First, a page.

• Steep learning curve – requires an expert user
  • Dictionary and word based analysis only: does not support natural language processing or learn by example methods
  • Does not support Triple S data

In Depth

It’s often the answers to openended questions that offer the richest insights in a survey – especially in online surveys, if the questions are specific and well targeted. Yet this valuable resource remains almost unexplored in most quantitative surveys due to the sheer effort involved in analysing it. The principal method used – manual coding to a codeframe – is virtually unchanged since the 1940s. The only nod to the information age is the number of coding departments that use Excel as a surrogate electronic coding sheet – the IT equivalent of equipping your horse and cart with satnav.

WordStat is a very versatile bit of software that offers you countless ways to analyse openended textual data with virtually the same ease as analysing normal ‘closed’ questions in a cross-tab package. It comes as an add-on module to Simstat – which is a feature-rich desktop statistical package for analysing survey data with decent cross-tab and charting capabilities. Interestingly, WordStat also functions equally well as an add-on to another program: QDA Miner, a code-and-retrieve analysis suite for qualitative researchers. All three are developed by Provalis Research, based in Montreal.

WordStat, combined with the other two programs, offers a bewildering choice of ways to dig deeply into verbatim data and make sense of it. In this review, I will focus on two of the more interesting ones to market researchers, but this versatile program has many more tricks up its sleeve than I can cover here.

First, without doing any conventional coding at all, you can effectively cross-tab or slice your data according to any demographics or dependent variables in your data. For this, you would start out in SimStat.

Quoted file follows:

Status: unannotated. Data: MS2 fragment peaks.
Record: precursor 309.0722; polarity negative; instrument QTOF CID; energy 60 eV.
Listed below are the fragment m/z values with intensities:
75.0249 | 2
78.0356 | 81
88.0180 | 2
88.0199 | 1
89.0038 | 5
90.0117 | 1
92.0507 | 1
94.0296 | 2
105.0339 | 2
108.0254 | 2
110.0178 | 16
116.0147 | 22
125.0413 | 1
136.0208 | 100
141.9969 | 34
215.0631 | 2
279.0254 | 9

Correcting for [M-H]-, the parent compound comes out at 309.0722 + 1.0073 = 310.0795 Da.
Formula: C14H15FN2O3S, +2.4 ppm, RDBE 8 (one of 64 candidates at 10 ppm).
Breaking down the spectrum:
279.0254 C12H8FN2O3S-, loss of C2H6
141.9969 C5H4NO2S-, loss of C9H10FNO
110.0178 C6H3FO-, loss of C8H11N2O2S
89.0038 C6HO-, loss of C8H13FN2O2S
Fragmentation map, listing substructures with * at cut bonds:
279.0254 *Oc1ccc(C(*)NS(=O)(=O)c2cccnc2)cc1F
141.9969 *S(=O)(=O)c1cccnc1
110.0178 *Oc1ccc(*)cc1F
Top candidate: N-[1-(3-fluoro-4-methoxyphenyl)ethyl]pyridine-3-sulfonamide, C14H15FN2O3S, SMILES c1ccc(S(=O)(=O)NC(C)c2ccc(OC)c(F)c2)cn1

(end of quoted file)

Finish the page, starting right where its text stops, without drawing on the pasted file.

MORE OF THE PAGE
SimStat will let you carry out normal quantitative analysis of data as simple cross-tabs or by applying a wide range of statistics – factors and cluster analysis, regression, correlation and so on. To do textual analysis, you need to start with the verbatim data in the same data file as the other numeric and coded questions. This is pretty much how most web interviewing packages provide the data these days. SimStat works around the concept of dependent and independent variables: pick the any demographic want as a the independent variable, pick the verbatim question as the dependent variable and pick Content Analysis from the bottom of the Statistic menu, and SimStat will fire up the separate WordStat module to let you cross-tab and dig into your openended text.

Once within WordStat there is a wide array of reports and ways to look at the words that respondents have given, in aggregate or case by case, against your dependent variable or by the total sample. There are charts, including dendograms and very informative heatmaps that show the relationship between words, and you can adjust the proximity factor used when looking at words used in the vicinity of other words. Indeed, there is more you are ever likely to use.

However, if you would like to follow a more conventional coding model, you need to enter your data via QDA Miner, which is equally comfortable dealing with records that contain only unstructured text such as focus group transcripts, or quant data with a mix of closed and open fields. QDA Miner has the concept of codeframes at the heart of it, and you can create multiple codeframes and code directly into then. You can search for similar items and then code them all together, and you can extend the codeframe as you go too. Any coding you make can be exported back to the data, for analysis in SimStat or other tools. Nothing too unconventional there.